21 december 2009

China hails deal despite being cast villain

By Geoff Dyer in Beijing, Financial Times December 21 2009

As the recriminations continued to fly on Monday about the Copenhagen climate change talks, Wen Jiabao, China’s premier, said the agreement should be “treasured”, in the latest indication that Beijing is quietly pleased with the negotiations’ outcome.

China has been seen in many quarters as one of the few winners from the Copenhagen accord after it both avoided any new commitments which might put a brake on its future development and reinforced its position as a powerful diplomatic force.

Yet as the Chinese delegation returned to Beijing on Monday, officials were already fighting a rearguard action to avoid some potentially dangerous fallout from the talks which could call into question some of China’s perceived gains. Writing in Britain’s Guardian newspaper on Monday, Ed Miliband, the UK climate change and energy secretary, blamed China for blocking agreement on emissions targets.

As well as fending off criticism that China blocked a stronger deal, Beijing was also trying to repair its damaged alliance in the climate change process with other developing countries.

China went into the talks with two broad goals – to avert being drawn into making tough new promises about its future emissions such as setting an early date for when its emissions might peak and avoiding rigorous outside inspections of its policies; and to make sure that Beijing was not cast as the villain in the climate change debate.

Mr Wen’s confident tone on Monday suggests Beijing believes it got its way on avoiding new commitments. “It was a result that came from hard work on all sides, was accepted by all, didn’t come easy and should be treasured,” Mr Wen said of the accord.

A senior foreign ministry official underlined on Monday that China would continue to defend its economic development in future talks. “The diplomatic and political wrangling over climate change that is opening up will be focused on the right to develop and space to develop,” Yi Xianliang was quoted in the official People’s Daily.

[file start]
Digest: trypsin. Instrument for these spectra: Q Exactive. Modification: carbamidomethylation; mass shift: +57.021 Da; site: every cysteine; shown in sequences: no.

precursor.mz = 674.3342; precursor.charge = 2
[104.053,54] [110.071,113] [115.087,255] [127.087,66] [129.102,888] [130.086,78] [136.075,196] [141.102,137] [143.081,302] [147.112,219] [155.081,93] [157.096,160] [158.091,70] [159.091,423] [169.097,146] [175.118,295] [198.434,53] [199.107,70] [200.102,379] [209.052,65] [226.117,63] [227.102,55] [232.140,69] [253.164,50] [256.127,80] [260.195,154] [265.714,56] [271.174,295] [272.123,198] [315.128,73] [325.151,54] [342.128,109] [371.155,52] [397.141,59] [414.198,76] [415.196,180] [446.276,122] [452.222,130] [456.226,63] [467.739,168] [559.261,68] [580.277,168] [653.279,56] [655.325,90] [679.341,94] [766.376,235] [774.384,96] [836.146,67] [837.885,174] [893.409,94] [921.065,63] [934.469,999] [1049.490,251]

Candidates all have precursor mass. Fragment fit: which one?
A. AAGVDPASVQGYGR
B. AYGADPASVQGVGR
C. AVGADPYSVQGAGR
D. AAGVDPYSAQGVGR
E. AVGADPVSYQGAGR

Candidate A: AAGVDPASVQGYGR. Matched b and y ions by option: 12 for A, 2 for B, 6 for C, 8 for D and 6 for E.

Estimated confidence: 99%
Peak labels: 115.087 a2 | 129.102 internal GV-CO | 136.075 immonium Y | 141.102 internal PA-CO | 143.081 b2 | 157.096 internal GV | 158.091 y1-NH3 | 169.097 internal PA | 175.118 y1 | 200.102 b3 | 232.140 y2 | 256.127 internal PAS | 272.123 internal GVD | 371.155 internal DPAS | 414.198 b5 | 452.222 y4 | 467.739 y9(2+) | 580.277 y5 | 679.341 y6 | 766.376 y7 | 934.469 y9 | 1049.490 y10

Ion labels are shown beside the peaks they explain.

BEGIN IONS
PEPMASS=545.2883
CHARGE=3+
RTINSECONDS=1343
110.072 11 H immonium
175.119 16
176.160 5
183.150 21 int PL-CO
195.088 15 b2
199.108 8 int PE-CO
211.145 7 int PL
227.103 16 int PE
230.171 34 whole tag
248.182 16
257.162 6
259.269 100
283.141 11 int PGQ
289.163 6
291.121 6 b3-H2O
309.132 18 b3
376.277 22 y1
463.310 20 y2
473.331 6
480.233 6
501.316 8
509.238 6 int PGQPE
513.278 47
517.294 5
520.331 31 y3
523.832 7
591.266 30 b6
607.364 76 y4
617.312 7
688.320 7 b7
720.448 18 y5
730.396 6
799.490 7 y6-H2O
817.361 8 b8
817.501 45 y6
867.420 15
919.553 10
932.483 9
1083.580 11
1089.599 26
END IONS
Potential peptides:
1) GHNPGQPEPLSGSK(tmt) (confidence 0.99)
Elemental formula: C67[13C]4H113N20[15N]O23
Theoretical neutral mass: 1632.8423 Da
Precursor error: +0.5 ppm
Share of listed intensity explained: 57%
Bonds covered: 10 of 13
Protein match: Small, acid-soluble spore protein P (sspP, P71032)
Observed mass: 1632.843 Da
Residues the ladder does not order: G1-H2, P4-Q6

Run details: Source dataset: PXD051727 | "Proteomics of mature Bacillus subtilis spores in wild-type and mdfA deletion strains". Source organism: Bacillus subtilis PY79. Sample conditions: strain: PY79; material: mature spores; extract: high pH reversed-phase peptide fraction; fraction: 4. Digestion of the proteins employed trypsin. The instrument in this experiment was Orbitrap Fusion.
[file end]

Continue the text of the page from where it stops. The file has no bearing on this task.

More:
In a year when the G8 has been replaced by the G20, and Barack Obama, US president, has openly tried to engage Beijing’s help in solving international problems, China’s central role in every stage of the Copenhagen process has underlined its rapidly rising international prestige.

However, while Beijing successfully defended its development priorities in the talks, China did not meet its second goal of avoiding a lot of the blame for any post-Copenhagen disappointment.

Although some of the comments after Copenhagen reflected the normal diplomatic blame game, it was clear that several developed-country governments were extremely angered by the positions that Beijing took, including the calculated snub by Mr Wen of sending a senior official in his place to meet Mr Obama at one stage, or China’s rejection of the target of 80 per cent emission reductions by 2050 for developed countries, which some European governments believed had already been agreed upon.

Given the discussion in the US and Europe about imposing carbon tariffs on exports from countries viewed as not doing enough on climate change, this is potentially dangerous territory for China.

Beijing was also scrambling on Monday to reassure other developing countries that it had not abandoned them in the five-nation talks that sealed the Copenhagen accord.

Qin Gang, a spokesman for the foreign ministry, said that any suggestions China had ignored the rest of the G77 group of developing nations “were untrue and irresponsible comments made out of ulterior motives”.

He added: “China’s position and propositions were widely supported and appreciated by other developing countries.”

Yet there were plenty of signs that the alliance between the large emerging economies such as China and the rest of the developing world is quickly weakening.

Mohamed Nasheed, the president of the Maldives, openly questioned the future of the G77 group. “It is very difficult to maintain a political grouping that was formed with a whole lot of ideology that has become obsolete,” he said. “There are many big developing countries that do not need an agreement. They would rather go with business as usual.”

Andrew Light, a senior fellow at the Center for American Progress, said that the deal agreed at Copenhagen had created a new political dividing line in climate change discussions, which was less to do with rich and poor countries and more to do with a country’s overall amount of emissions.

“This union of the US with these four countries is premised on what could become a new guiding assumption – that the world is divided between the major emitters of carbon pollution and everyone else,” he said. If that happens, Beijing will find it harder to resist future pressure by arguing that it is still a developing nation.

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